Good news for the Capitals that paired with Karl Alzner in the postseason, Carlson made a nice recovery, playing with a lot more confidence – and scoring 2 goals and 3 assists through two rounds.

Peter: Karl Alzner exceeded my expectations, perhaps in part because he’s so low-key he doesn’t attract much expectation to start with. He played tough minutes in all 82 games and had few exemplary bad nights.

I’d say Tomas Vokoun was a qualified disappointment. He did not start the season well and played a big role in the games leading to Boudreau’s firing. He recovered fantastically after the new year, but his season-ending injury sort of spoiled the redemption plotline. I wish he’d come back to the Caps for another chance next season.

Adam: Jason Chimera exceeded my expectations. He has always possessed some semblance of offensive skill (though constant remarks regarding his “stone hands” would prove otherwise), but this season, he actually became one of the Caps’ go-to scorers in the clutch. Chimera was tied for first on the team with five game-winners and he set career-highs in goals (20) and points (39). That carried over into the postseason, where he scored four goals and was third on the team with seven points. Complementing a newly found offensive game with his trademark speed and tenacity made Chimera one of Washington’s most dangerous players. Whether he can keep that up next season, however, remains to be seen.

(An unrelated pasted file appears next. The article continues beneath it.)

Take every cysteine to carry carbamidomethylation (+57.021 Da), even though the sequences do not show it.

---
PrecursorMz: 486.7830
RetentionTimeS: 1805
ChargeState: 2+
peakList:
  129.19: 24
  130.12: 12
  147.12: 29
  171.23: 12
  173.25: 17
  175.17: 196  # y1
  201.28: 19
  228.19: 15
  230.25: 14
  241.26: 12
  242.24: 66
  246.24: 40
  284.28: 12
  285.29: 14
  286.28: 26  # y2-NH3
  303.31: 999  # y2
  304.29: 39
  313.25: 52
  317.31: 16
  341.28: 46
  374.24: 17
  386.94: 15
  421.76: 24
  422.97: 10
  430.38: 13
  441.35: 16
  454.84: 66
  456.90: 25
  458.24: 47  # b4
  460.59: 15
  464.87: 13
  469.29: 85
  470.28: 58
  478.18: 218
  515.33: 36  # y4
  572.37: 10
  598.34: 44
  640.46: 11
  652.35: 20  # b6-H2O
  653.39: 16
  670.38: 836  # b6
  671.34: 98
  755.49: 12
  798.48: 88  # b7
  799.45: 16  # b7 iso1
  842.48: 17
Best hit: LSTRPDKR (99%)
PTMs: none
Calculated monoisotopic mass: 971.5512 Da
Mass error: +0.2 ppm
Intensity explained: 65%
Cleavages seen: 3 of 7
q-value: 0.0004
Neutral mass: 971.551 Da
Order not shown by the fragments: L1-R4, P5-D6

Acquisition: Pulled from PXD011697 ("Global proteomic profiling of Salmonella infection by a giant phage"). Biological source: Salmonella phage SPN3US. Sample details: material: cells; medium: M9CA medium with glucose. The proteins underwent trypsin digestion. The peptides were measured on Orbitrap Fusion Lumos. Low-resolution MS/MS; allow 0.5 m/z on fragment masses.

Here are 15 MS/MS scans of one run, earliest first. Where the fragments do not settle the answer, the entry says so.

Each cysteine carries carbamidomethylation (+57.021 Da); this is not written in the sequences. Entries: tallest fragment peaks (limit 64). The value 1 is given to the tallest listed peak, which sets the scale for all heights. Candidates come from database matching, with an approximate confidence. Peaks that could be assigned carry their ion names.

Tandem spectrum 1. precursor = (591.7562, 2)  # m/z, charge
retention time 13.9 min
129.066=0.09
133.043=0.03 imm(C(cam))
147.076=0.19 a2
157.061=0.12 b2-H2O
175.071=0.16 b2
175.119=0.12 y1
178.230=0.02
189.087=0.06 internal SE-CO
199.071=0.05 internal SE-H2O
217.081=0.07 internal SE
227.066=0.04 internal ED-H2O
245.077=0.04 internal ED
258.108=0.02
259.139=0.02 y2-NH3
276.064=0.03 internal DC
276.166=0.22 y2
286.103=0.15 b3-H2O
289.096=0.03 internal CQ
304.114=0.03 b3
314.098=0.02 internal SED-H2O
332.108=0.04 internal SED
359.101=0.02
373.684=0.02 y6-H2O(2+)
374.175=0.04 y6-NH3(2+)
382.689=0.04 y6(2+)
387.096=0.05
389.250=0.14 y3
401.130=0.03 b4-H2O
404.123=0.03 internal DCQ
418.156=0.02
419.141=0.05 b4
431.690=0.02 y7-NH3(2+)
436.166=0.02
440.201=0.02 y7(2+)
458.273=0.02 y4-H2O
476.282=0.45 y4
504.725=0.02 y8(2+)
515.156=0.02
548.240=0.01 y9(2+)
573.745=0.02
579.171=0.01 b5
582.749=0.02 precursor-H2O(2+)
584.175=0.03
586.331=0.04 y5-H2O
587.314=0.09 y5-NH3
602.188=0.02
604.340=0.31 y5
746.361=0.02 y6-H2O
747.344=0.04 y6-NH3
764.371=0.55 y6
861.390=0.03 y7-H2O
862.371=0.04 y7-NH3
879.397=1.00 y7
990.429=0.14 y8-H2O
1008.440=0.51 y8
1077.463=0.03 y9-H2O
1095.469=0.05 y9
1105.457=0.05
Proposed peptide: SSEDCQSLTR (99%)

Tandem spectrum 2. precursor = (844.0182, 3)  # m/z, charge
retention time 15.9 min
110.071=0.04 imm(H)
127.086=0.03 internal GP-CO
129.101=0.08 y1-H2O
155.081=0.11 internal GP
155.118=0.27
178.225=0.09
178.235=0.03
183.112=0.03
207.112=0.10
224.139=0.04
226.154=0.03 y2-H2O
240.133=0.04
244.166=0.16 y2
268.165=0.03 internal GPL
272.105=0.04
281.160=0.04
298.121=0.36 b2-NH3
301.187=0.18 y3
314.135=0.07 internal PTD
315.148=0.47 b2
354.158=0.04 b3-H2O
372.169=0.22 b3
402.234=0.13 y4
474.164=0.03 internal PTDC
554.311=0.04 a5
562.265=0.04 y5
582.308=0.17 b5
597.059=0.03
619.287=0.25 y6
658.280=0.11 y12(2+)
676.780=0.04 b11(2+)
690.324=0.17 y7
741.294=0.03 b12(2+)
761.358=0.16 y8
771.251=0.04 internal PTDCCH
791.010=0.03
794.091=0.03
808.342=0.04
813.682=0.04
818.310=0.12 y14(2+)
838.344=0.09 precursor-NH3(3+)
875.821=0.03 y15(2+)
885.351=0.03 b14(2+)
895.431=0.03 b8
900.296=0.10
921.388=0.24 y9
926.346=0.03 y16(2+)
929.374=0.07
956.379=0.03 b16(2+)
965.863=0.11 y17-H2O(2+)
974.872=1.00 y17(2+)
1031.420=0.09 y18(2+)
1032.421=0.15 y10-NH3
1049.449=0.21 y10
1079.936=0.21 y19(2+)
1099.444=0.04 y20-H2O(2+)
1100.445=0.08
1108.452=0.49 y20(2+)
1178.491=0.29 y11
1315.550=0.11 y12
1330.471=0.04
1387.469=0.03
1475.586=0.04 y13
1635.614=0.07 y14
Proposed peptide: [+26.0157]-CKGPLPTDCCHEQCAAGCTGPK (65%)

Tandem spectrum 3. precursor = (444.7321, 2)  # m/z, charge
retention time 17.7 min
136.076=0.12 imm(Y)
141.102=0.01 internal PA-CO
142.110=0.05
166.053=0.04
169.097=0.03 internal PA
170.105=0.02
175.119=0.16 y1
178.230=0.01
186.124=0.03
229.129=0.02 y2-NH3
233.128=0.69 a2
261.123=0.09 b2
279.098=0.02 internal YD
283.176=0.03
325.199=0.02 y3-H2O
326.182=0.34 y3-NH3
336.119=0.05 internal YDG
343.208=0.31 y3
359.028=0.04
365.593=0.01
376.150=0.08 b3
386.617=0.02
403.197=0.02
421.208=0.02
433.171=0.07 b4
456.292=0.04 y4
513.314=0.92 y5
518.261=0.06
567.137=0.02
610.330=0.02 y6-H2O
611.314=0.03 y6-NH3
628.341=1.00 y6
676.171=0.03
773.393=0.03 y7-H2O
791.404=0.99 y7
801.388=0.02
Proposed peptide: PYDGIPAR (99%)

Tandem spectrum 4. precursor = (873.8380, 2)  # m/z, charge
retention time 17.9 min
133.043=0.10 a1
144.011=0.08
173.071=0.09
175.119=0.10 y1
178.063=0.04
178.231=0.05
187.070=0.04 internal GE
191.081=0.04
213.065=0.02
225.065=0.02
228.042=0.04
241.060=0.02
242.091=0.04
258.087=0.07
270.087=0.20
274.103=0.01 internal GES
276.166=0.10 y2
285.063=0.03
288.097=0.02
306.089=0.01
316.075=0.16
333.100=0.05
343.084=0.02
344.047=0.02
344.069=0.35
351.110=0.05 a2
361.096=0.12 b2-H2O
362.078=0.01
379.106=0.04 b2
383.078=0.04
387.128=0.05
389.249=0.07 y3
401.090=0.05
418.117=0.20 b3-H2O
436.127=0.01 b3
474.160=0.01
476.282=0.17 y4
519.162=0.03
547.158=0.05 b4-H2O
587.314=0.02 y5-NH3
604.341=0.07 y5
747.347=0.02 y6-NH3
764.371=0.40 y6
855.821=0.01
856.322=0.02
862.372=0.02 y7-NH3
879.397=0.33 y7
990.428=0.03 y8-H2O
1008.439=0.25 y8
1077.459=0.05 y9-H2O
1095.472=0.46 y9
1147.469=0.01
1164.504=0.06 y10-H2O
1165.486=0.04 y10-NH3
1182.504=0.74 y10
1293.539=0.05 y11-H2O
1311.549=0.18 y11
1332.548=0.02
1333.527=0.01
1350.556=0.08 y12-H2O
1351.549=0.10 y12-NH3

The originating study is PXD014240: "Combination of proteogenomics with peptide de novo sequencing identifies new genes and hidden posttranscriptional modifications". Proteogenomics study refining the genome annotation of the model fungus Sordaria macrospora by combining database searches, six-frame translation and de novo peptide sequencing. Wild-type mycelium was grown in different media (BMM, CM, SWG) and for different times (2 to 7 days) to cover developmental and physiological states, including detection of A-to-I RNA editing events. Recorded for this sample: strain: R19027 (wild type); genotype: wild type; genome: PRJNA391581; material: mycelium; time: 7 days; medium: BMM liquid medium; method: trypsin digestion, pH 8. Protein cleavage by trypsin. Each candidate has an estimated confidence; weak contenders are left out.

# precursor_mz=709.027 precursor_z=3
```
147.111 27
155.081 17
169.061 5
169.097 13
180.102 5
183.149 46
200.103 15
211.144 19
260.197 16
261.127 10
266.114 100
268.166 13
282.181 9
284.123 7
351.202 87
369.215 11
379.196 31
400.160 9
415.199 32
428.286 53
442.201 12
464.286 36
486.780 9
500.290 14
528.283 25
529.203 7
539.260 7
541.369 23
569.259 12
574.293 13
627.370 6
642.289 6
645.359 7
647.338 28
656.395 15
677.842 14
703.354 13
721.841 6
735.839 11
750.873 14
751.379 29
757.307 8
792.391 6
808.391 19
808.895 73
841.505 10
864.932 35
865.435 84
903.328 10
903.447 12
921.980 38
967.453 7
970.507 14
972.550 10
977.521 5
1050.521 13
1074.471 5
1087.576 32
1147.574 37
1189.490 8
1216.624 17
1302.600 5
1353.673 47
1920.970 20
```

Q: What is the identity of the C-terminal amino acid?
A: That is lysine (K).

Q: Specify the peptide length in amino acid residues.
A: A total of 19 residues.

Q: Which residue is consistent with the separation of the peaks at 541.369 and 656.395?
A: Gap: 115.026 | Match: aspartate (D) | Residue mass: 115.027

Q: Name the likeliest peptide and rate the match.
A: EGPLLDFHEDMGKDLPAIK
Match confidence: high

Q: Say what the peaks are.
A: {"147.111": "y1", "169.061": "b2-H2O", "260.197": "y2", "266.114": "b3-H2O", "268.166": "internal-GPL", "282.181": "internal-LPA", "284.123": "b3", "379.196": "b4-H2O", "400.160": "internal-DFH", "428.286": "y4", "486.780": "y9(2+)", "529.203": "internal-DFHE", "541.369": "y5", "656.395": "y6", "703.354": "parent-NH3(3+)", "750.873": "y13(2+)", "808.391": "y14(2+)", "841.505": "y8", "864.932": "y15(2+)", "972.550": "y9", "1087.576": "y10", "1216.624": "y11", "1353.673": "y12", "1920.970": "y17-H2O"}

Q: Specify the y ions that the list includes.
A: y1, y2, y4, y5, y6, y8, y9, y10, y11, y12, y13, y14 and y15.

In terms of disappointing, Dennis Wideman takes that “honor” in a landslide. Wideman never truly got to establish himself upon his arrival in February 2011 due to a debilitating leg injury, but when he returned this season, the idea of having Wideman, Mike Green and John Carlson in the lineup together had Caps fans frothing at the mouth.

For the first half of the season, Wideman impressed, earning 34 points while also leading the Caps in ice time. Yet, once he returned from his first-ever All-Star Game, Wideman disappeared. Between January 31 and May 12, Wideman scored twice. In the postseason, not only was he Washington’s worst defenseman, but he might have been the worst player overall. He finished at a minus-7, which is still the second-worst of any player who appeared in the Stanley Cup Playoffs. Wideman was an All-Star defenseman by name only this season.